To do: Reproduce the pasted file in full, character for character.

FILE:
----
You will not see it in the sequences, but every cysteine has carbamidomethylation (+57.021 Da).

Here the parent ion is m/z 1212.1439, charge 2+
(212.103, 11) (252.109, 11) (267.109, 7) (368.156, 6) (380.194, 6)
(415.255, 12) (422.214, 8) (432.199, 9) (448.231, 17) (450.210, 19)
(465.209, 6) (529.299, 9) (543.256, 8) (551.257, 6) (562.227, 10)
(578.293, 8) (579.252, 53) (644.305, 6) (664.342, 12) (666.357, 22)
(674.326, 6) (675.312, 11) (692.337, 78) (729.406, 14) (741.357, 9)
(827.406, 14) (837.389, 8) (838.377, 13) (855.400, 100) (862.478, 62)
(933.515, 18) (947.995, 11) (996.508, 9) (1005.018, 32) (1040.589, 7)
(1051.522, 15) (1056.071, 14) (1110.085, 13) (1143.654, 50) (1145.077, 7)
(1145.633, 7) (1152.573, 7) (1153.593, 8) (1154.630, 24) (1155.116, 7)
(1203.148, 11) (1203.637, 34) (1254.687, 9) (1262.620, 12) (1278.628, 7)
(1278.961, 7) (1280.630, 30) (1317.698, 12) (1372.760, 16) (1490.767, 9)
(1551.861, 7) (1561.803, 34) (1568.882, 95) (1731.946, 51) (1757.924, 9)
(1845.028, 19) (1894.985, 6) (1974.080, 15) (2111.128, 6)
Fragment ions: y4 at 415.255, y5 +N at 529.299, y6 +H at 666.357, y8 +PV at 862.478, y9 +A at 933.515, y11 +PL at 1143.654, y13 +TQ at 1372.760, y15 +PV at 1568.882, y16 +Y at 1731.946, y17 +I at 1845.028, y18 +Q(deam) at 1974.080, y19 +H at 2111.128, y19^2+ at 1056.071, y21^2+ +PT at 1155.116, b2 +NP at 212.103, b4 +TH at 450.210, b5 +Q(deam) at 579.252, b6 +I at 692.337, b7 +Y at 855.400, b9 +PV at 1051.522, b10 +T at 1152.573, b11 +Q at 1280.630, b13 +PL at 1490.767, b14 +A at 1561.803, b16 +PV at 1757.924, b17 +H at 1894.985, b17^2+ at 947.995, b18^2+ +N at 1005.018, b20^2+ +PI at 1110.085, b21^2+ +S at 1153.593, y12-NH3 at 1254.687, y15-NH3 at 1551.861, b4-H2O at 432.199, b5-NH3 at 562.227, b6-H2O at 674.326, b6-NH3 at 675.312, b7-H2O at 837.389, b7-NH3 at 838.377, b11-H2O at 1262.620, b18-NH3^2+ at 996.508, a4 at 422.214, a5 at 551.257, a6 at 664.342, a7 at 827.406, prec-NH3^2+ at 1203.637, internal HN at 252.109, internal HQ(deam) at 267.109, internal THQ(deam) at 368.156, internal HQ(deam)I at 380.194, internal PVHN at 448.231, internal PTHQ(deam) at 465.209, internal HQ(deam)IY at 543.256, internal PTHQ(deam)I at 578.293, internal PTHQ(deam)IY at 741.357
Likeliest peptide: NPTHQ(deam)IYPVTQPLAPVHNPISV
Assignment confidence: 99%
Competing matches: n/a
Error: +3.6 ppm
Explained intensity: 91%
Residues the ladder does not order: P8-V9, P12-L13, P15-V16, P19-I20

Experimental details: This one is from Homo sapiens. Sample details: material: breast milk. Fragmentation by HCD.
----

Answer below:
You will not see it in the sequences, but every cysteine has carbamidomethylation (+57.021 Da).

Here the parent ion is m/z 1212.1439, charge 2+
(212.103, 11) (252.109, 11) (267.109, 7) (368.156, 6) (380.194, 6)
(415.255, 12) (422.214, 8) (432.199, 9) (448.231, 17) (450.210, 19)
(465.209, 6) (529.299, 9) (543.256, 8) (551.257, 6) (562.227, 10)
(578.293, 8) (579.252, 53) (644.305, 6) (664.342, 12) (666.357, 22)
(674.326, 6) (675.312, 11) (692.337, 78) (729.406, 14) (741.357, 9)
(827.406, 14) (837.389, 8) (838.377, 13) (855.400, 100) (862.478, 62)
(933.515, 18) (947.995, 11) (996.508, 9) (1005.018, 32) (1040.589, 7)
(1051.522, 15) (1056.071, 14) (1110.085, 13) (1143.654, 50) (1145.077, 7)
(1145.633, 7) (1152.573, 7) (1153.593, 8) (1154.630, 24) (1155.116, 7)
(1203.148, 11) (1203.637, 34) (1254.687, 9) (1262.620, 12) (1278.628, 7)
(1278.961, 7) (1280.630, 30) (1317.698, 12) (1372.760, 16) (1490.767, 9)
(1551.861, 7) (1561.803, 34) (1568.882, 95) (1731.946, 51) (1757.924, 9)
(1845.028, 19) (1894.985, 6) (1974.080, 15) (2111.128, 6)
Fragment ions: y4 at 415.255, y5 +N at 529.299, y6 +H at 666.357, y8 +PV at 862.478, y9 +A at 933.515, y11 +PL at 1143.654, y13 +TQ at 1372.760, y15 +PV at 1568.882, y16 +Y at 1731.946, y17 +I at 1845.028, y18 +Q(deam) at 1974.080, y19 +H at 2111.128, y19^2+ at 1056.071, y21^2+ +PT at 1155.116, b2 +NP at 212.103, b4 +TH at 450.210, b5 +Q(deam) at 579.252, b6 +I at 692.337, b7 +Y at 855.400, b9 +PV at 1051.522, b10 +T at 1152.573, b11 +Q at 1280.630, b13 +PL at 1490.767, b14 +A at 1561.803, b16 +PV at 1757.924, b17 +H at 1894.985, b17^2+ at 947.995, b18^2+ +N at 1005.018, b20^2+ +PI at 1110.085, b21^2+ +S at 1153.593, y12-NH3 at 1254.687, y15-NH3 at 1551.861, b4-H2O at 432.199, b5-NH3 at 562.227, b6-H2O at 674.326, b6-NH3 at 675.312, b7-H2O at 837.389, b7-NH3 at 838.377, b11-H2O at 1262.620, b18-NH3^2+ at 996.508, a4 at 422.214, a5 at 551.257, a6 at 664.342, a7 at 827.406, prec-NH3^2+ at 1203.637, internal HN at 252.109, internal HQ(deam) at 267.109, internal THQ(deam) at 368.156, internal HQ(deam)I at 380.194, internal PVHN at 448.231, internal PTHQ(deam) at 465.209, internal HQ(deam)IY at 543.256, internal PTHQ(deam)I at 578.293, internal PTHQ(deam)IY at 741.357
Likeliest peptide: NPTHQ(deam)IYPVTQPLAPVHNPISV
Assignment confidence: 99%
Competing matches: n/a
Error: +3.6 ppm
Explained intensity: 91%
Residues the ladder does not order: P8-V9, P12-L13, P15-V16, P19-I20

Experimental details: This one is from Homo sapiens. Sample details: material: breast milk. Fragmentation by HCD.